All of which, long-winded runthrough of the stuff I managed to jot down out of the way, is well and good. But this isn't a picture we're painting; it's a game. Thankfully it plays like it looks and sounds: as though the people making it really cared. As you race around you can feel the attention to detail in the way the rumble changes as you slide over different surfaces. As you come round for a second lap, you can see where the pack laid down rubber in the run-up to the first corner to help you telegraph where to turn; each track surface is made up of several layers, and it's persistent enough to keep track of scorch marks when you come round again.
What's always impressed about MotoGP, even when it was on Xbox 1, was how naturally it seemed to lend itself to a learning curve. The problem was that those first stumbling steps were really quite difficult. After that, you'd stop just using left trigger for both brakes and right for acceleration and use the individual brake controls; you'd use the left stick to hunch or lean back in the saddle rather than simply steering; you'd switch to having dual analogue turning control in corners so that you could counterbalance a turn by leaning the other way. The 360 hardware can pontificate on that sort of detail with much less sweat than the Xbox 1, and the learning curve here is slightly gentler in general. And there really is something to be said for riding a motorbike in a game; you can tell so much more about what's going to happen than you can in a car. Plus, the first-person view over the handlebars is fantastic. People wax on about Project Gotham Racing 3's in-car view; I found this far more appealing. The step up to 360 is something even the "well, it's prettier" crowd will get immediately.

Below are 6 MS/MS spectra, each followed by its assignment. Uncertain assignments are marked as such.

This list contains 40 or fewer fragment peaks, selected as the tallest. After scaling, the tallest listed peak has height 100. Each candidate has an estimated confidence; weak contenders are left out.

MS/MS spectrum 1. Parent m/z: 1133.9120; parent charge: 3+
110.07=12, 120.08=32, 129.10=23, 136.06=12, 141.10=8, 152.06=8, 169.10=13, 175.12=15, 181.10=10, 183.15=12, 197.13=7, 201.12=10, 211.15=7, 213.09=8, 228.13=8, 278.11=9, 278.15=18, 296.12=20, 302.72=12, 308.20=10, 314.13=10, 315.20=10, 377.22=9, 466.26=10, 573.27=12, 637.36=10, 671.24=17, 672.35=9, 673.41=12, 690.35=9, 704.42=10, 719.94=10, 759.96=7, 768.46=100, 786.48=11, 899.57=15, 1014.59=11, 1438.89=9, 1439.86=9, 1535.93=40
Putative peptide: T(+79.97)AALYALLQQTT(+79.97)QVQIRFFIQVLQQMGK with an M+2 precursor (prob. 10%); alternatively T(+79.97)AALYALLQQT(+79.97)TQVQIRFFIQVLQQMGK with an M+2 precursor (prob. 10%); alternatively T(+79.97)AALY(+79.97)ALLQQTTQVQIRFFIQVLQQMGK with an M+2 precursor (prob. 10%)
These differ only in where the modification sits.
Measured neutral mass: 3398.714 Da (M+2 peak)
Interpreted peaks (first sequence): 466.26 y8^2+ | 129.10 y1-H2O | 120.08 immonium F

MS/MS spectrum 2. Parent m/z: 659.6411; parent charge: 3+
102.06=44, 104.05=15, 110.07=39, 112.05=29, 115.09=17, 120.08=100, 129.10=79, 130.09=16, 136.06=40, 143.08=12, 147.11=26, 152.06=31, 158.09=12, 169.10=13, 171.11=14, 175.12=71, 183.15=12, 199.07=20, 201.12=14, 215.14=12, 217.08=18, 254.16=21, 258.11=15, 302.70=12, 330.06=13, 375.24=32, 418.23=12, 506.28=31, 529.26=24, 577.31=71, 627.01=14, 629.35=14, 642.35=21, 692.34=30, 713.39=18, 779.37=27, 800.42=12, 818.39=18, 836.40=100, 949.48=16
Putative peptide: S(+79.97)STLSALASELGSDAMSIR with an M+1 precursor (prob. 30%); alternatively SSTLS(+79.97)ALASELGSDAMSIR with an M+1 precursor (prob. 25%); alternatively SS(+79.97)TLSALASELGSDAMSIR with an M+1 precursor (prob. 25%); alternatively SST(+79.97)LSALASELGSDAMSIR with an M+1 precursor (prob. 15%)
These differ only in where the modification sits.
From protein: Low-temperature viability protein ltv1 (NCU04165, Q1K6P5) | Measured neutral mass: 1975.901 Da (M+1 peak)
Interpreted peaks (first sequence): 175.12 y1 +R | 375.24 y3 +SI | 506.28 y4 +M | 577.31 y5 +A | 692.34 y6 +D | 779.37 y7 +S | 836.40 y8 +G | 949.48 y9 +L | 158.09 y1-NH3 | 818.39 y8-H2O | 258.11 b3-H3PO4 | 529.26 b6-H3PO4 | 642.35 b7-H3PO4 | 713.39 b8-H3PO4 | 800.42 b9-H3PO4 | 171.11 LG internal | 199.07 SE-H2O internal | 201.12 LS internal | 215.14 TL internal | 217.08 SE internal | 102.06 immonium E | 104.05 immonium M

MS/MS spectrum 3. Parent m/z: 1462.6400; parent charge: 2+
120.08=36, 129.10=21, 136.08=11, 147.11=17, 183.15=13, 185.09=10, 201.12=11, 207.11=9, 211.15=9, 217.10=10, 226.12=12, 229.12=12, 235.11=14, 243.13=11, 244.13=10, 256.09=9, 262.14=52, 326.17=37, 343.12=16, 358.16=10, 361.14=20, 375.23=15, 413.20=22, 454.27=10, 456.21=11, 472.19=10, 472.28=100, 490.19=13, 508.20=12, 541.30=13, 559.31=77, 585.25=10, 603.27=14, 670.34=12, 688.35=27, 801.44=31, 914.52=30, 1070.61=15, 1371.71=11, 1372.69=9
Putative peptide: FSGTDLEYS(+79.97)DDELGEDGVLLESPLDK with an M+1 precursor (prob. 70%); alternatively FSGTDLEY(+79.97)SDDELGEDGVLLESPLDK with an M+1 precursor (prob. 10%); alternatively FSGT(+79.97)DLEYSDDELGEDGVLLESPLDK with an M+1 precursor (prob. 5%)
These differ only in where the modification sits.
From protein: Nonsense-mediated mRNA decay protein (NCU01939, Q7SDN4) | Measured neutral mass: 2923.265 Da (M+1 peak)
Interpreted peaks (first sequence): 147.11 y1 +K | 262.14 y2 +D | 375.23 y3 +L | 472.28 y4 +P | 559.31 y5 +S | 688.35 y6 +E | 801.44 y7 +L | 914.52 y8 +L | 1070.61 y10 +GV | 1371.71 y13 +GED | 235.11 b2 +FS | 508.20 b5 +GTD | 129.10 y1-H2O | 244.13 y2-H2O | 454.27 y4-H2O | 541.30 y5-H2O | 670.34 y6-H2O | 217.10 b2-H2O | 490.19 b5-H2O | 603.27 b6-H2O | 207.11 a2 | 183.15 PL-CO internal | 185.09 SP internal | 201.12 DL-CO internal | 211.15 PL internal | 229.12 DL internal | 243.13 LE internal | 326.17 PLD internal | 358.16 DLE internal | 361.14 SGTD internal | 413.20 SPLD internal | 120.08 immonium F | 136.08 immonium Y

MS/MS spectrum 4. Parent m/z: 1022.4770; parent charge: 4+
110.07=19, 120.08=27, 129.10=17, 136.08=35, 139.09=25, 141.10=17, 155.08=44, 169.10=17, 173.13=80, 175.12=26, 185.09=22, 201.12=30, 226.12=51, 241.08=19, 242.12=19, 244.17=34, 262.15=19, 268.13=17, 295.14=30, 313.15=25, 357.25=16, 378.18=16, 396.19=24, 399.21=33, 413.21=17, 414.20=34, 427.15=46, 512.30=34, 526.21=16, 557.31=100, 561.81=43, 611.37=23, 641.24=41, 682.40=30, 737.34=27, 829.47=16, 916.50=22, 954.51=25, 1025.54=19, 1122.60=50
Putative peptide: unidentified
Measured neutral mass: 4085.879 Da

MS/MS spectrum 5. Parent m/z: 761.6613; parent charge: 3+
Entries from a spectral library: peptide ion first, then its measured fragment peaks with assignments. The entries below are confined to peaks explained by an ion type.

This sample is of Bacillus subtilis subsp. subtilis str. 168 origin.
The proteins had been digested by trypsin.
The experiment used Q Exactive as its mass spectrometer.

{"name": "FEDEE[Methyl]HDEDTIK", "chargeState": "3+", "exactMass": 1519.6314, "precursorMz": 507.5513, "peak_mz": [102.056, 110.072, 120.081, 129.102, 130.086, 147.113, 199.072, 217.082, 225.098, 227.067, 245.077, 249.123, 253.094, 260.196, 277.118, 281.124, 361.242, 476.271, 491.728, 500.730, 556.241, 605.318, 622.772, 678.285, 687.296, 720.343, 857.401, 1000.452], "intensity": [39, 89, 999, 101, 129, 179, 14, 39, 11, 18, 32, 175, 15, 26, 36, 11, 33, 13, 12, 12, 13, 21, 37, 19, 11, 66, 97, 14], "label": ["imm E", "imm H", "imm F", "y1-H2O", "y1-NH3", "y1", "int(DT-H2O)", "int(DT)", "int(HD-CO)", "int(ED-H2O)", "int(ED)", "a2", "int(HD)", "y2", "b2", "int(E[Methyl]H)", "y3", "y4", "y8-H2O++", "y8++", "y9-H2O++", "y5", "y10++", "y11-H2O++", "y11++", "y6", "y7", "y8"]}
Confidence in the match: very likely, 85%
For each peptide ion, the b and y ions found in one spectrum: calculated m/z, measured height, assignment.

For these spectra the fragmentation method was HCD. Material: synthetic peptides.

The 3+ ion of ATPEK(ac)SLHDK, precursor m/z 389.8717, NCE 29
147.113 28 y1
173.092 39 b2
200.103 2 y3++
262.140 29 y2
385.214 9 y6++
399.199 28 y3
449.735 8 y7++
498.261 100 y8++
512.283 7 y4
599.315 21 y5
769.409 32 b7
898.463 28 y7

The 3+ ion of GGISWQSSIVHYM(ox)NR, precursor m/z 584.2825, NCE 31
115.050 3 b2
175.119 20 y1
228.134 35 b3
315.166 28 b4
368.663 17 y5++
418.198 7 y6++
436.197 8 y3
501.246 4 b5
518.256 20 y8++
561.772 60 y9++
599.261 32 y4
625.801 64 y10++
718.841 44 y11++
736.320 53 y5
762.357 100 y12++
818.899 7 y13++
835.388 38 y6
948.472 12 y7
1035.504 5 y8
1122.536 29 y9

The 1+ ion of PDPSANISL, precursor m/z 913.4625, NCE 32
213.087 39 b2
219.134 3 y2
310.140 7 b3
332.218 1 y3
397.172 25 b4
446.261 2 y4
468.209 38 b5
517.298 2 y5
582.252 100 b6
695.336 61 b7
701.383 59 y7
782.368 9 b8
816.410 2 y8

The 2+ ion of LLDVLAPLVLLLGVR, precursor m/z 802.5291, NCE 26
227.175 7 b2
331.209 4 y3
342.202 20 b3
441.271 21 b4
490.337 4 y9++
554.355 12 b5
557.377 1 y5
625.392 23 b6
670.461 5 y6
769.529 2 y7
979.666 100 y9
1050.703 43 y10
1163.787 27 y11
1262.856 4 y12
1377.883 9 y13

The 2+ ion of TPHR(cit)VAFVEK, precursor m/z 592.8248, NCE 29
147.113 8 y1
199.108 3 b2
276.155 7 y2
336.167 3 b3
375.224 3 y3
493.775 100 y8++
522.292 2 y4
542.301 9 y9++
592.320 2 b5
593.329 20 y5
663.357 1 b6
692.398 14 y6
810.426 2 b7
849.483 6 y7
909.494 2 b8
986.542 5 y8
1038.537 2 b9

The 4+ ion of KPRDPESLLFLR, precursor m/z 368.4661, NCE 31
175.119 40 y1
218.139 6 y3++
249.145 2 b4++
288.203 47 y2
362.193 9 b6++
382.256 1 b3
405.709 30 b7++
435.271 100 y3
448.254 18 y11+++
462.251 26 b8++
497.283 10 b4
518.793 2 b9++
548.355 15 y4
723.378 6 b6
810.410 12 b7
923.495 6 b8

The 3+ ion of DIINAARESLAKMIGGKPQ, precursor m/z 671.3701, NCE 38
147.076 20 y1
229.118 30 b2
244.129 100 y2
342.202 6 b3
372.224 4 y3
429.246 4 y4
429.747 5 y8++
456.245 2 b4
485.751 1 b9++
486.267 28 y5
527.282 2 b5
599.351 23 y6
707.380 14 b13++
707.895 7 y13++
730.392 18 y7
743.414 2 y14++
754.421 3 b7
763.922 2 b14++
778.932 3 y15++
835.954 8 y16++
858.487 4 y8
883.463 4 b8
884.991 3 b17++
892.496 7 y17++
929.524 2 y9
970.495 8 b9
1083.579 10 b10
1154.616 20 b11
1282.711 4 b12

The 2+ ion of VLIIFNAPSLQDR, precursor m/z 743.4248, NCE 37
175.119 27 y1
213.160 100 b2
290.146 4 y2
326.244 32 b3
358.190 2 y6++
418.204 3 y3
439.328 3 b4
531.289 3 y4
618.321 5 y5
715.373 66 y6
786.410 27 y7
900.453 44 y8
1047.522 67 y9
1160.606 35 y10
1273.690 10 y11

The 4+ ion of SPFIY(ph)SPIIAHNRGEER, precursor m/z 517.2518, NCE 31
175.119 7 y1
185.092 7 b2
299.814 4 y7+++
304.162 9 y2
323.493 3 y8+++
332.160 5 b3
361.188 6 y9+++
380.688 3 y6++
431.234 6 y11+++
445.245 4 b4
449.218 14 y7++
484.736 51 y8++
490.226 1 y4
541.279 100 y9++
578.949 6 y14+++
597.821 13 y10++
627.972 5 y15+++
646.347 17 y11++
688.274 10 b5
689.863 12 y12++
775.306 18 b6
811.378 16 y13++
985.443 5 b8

Anyway, I mentioned highway earlier - one of the main additions to URT3 was Extreme mode, which allowed you to drive around circuits shaped from the areas surrounding the official racetracks on street bikes in jeans. Apparently the idea came when Climax went to Valencia for a GP and thousands of bikers descended on the town, and police even closed off streets so they could donut the pavement and generally show off. It's a kind of bike culture extension, and the bikes here have all been modelled to the same degree of detail as their GP equivalents - if not more so, since one of the advantages of using relatively everyday bikes is that Climax could gain physical access to them.
Extreme mode is a confusing name though, because it's actually a bit gentler than the GPs. Roads in real life aren't full of hairpins and chicanes, so instead you tend to coast along deliberately wider highways in tracks designed by the team, based on approximations of the real life road systems. There are three more this time, modelled on areas surrounding the three new Dorna tracks.